But he’d never seen anything like this. When he’d been sent to investigate the death of a prostitute, he’d assumed she’d taken her own life. But this was no suicide. The woman lay on her back on an iron bed, her arms folded across her chest. She was covered with blood. Blood was everywhere—on the floor, the bed, splattered on the walls. Drops of blood were scattered across the picture of a bowl of fruit, making it appear as if one of the plums had burst and was dripping its juice. But mostly the blood was on the body of the dead whore and on the sheet beneath her. The woman was dressed in only a torn wrapper, which would have been sliced by a knife as the killer attacked her. The garment had been pulled across the woman to cover her body, although it hadn’t covered much. She was small, maybe five feet two inches, and trim, her skin firm. “Doesn’t look like a suicide,” Mick said.
“Murder, plain and simple. Eight stab wounds, not counting the ones on her hands and arms where she tried to defend herself. She got two in her neck,” Dr. Death said. “Most vicious killing of a woman I ever seen. She looks like a pound or two of dog’s dinner.”
“She died like that on the bed?” Mick asked. He frowned. The body’s position was unnatural.
“Not like that. My guess: she fell on top of the bed and whoever done it to her put her legs up like that and crossed her arms over her. I never saw arms folded that way on a dead woman outside of a coffin. And her robe, it’s been pulled across her.”
Mick looked into the face of the woman. He’d worked Denver’s tenderloin for ten years and thought the girl looked familiar, although he couldn’t place her. That wasn’t surprising, however, since the girls came and went. She must be new, he thought, not just because he didn’t know her but because she looked fresh. Under the smear of blood, her face was soft, unlined. Her hair was a pale yellow, untouched by chemicals, and there was no trace of rouge or powder. She didn’t look like a whore, so she might have turned out recently. Mick stared into a face that was covered in blood. “Who was she?” he asked.
Mick turned to find a woman sitting behind the door. He hadn’t seen her when he came in, and he touched his hat. “Miss Hettie.”
“She said her last name was Brown.” The woman gave a soft snort. “With all the names in the world to choose from, why’s so many of them pick Brown? She’s been with me only a couple of months, maybe a little more.”
“Where is she from?”
“New York, so she said, but how would I know? She didn’t have references, but she wasn’t no innocent, I can tell you. I don’t break in young ladies. I’ve got my standards.” She raised her chin, waiting for Mick to agree, and when he didn’t, she continued. “But Lillie didn’t need no breaking in. She fell off the primrose path before she ever come here. She was real mink, as high class a girl as you’d ever find. Her death is a real loss to me.” Miss Hettie paused, as if in a moment of sorrow. “You might find something in her trunk. She kept it locked.” The woman rose and walked to a steamer trunk against the wall of the small room. Miss Hettie was short and plump, wearing black satin, her hands covered with gold rings, a diamond cross at her neck, her hair an unnatural color of red. Mick thought she might be in her sixties.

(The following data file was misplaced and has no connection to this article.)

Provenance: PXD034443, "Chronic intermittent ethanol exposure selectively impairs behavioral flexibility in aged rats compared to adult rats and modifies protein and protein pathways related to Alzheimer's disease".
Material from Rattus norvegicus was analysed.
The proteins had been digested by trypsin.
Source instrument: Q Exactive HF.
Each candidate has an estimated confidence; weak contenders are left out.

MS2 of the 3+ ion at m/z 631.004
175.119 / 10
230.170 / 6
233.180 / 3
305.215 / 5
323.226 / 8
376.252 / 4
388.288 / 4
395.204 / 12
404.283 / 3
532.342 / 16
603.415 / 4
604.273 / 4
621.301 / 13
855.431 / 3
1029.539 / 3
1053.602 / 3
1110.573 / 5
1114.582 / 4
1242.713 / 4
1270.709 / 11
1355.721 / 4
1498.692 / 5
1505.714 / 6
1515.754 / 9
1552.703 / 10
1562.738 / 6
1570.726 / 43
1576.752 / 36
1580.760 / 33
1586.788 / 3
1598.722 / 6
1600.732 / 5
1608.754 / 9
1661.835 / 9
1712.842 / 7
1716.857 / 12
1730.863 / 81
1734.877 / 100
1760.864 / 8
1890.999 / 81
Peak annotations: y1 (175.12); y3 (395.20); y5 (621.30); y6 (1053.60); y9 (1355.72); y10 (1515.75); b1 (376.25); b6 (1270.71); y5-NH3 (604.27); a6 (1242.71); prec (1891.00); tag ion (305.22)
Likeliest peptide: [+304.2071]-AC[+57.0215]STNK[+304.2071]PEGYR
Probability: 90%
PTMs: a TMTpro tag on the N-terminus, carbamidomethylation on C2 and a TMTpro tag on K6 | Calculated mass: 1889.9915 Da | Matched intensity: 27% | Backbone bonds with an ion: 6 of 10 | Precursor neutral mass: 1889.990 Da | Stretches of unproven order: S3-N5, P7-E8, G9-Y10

“The other girls like her?”
The madam shrugged. “She was standoffish, didn’t mix much with the others. They thought she was stuck-up. Some of ’em at any rate.”
“Enough to kill her?”
“No, my ladies aren’t nothing like that. My guess is it was a burglar. She was alone. The rest of the girls went off this morning. Lillie said she was feeling punk. I checked in on her before I left, but she was sleeping.”
“One of the others could have come back and stabbed her,” Mick mused.
“They didn’t none of them come back until later. Like I say, it was a burglar. Her diamond earbobs are gone. I saw them myself on the dresser when I left. They weren’t there when I came back. Valuable, they was, shaped like stars.”
“You checked when you found her, did you?” Mick stared at the woman, who didn’t blush but was defiant. She met his gaze.
“’Course I did. They was valuable, shaped like stars, like I say. They was unusual. I ain’t got nothing like them myself.”
“Do you now?”
“You asking if I stole from one of my own ladies?” She tried to look injured but failed.
Mick shrugged. “She didn’t have any use for them.” He pointed with his chin at the woman on the bed.
“I might have my faults, but I wouldn’t steal from a dead whore.”
“How about one of the other girls?”
“None of them’s been in here except to look through the door. I found her myself. I sent Elsie to get a copper, and I ain’t left the room since.”
Mick went over to the trunk and tried it, but the lid wouldn’t budge.
“I told you it was locked. The key ain’t around nowhere, either.”
“You looked, then. Was that before or after you sent Elsie for a copper?”
“You got no right to accuse me, Mick. You know I run an honest house, and I pay my protection money regular.” She stiffened her back. “Now can’t you get rid of her? I got a business to run, and no john’s going to want his ashes hauled in a house where there’s a stiff.” Miss Hettie turned and left the room, calling down the hallway, “Shut your doors, ladies. This ain’t your business. You got to get ready for the customers, and I’ll skin any one of you that tells what went on here. Poor Lillie died a natural death. Suicide.”
“Natural death,” Mick muttered.
The patrolman returned to the room and asked, “Was it suicide … sir?” He’d started to say “Mick” but changed it to “sir,” perhaps in deference to the older officer, who was smarter, more experienced, and had spent more time on Holladay Street.